Commissioner of Taxation
2 October 2013
Appendix 1 - Explanation
|This Appendix is provided as information to help you understand how the Commissioner's view has been reached. It does not form part of the binding public ruling.|
10. The operation of section 38-250 is considered in detail in sections A and E of Part 3 of the Goods and Services Tax Industry Issues Charities Consultative Committee (which covers these issues) and is a Public Ruling.
11. This Determination expands on the CCCRID by providing the Commissioner's view on whether certain capital costs should be included in calculating the consideration the supplier provided for acquiring the thing supplied.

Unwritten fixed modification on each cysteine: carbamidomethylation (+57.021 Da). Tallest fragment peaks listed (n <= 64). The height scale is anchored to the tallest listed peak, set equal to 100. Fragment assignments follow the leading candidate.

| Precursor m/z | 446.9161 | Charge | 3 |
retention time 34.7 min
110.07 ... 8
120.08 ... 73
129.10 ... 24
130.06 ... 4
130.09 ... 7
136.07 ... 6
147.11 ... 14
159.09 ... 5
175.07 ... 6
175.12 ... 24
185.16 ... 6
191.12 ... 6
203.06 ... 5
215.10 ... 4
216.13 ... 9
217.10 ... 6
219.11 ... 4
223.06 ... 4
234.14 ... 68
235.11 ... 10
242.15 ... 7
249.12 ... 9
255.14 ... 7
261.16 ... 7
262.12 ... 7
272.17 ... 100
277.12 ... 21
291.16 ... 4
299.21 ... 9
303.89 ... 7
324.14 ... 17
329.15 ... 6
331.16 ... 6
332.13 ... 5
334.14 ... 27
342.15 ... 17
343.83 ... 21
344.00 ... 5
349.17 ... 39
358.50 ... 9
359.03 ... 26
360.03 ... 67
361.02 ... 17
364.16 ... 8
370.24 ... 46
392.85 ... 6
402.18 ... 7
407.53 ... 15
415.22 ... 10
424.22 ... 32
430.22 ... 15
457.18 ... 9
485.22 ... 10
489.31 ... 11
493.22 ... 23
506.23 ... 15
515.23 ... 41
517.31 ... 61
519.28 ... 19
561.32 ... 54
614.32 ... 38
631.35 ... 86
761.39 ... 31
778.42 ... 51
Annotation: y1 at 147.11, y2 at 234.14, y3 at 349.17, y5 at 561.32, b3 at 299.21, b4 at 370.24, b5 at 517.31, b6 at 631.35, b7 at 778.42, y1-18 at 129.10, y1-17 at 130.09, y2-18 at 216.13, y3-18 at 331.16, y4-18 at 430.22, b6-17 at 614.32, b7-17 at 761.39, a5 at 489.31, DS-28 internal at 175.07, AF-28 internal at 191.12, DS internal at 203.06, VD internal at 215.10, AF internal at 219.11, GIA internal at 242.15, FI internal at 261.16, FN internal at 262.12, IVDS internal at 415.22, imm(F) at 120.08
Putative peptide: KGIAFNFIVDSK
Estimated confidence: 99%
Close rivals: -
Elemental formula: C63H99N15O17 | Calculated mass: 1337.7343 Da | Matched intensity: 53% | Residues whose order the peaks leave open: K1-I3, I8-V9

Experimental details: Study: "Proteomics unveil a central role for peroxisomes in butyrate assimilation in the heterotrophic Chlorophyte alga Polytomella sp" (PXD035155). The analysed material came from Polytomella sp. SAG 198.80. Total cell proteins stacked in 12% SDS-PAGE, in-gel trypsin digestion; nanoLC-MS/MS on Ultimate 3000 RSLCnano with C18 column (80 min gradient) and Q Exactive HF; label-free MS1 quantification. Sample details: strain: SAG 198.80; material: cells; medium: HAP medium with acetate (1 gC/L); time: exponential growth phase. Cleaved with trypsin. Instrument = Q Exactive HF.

13. Subparagraph 38-250(2)(b)(ii) provides that a supply (that is not a supply of accommodation) made by an endorsed charitable institution is GST-free if the supply is for consideration that is less than 75% of the consideration the supplier provided, or was liable to provide (the consideration provided), for acquiring the thing supplied.
Subparagraph 38-250(2)(b)(ii) is applicable to all types of supplies (other than accommodation)
14. It is possible to interpret subparagraph 38-250(2)(b)(ii) narrowly such that it only applies where the thing acquired is identical to the thing supplied. This interpretation is suggested by the phrase 'acquiring the thing supplied'. However, the Commissioner has a longstanding view that subparagraph 38-250(2)(b)(ii) can apply to any sort of supply other than accommodation, and that it is not a requirement for the thing acquired to be identical to the thing supplied.